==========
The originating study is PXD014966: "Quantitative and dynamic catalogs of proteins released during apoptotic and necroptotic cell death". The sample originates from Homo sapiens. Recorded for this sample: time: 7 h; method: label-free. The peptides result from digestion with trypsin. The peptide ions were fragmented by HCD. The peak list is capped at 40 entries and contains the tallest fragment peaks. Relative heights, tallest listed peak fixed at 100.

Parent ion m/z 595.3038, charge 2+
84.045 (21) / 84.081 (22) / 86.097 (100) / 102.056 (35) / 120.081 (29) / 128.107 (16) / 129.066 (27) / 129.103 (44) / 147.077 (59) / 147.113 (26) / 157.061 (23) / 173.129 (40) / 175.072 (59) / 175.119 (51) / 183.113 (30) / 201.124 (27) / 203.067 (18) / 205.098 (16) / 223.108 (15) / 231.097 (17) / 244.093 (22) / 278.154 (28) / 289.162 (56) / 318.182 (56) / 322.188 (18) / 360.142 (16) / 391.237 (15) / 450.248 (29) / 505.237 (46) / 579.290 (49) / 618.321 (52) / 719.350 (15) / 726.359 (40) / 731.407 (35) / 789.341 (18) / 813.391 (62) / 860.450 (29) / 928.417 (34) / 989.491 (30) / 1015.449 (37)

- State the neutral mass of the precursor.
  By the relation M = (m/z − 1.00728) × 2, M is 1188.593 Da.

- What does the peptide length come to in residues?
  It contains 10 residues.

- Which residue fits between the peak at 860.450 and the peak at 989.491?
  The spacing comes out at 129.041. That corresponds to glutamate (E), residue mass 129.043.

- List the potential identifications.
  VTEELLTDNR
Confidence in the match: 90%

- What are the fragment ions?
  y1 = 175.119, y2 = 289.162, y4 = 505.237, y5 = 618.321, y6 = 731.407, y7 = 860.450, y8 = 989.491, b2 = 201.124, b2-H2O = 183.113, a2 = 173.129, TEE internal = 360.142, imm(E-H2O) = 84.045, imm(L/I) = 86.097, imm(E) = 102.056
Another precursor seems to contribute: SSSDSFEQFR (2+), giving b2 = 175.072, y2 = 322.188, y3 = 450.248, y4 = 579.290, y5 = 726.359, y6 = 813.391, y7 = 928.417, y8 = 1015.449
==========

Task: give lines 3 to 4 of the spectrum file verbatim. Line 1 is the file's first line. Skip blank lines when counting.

84.045 (21) / 84.081 (22) / 86.097 (100) / 102.056 (35) / 120.081 (29) / 128.107 (16) / 129.066 (27) / 129.103 (44) / 147.077 (59) / 147.113 (26) / 157.061 (23) / 173.129 (40) / 175.072 (59) / 175.119 (51) / 183.113 (30) / 201.124 (27) / 203.067 (18) / 205.098 (16) / 223.108 (15) / 231.097 (17) / 244.093 (22) / 278.154 (28) / 289.162 (56) / 318.182 (56) / 322.188 (18) / 360.142 (16) / 391.237 (15) / 450.248 (29) / 505.237 (46) / 579.290 (49) / 618.321 (52) / 719.350 (15) / 726.359 (40) / 731.407 (35) / 789.341 (18) / 813.391 (62) / 860.450 (29) / 928.417 (34) / 989.491 (30) / 1015.449 (37)

- State the neutral mass of the precursor.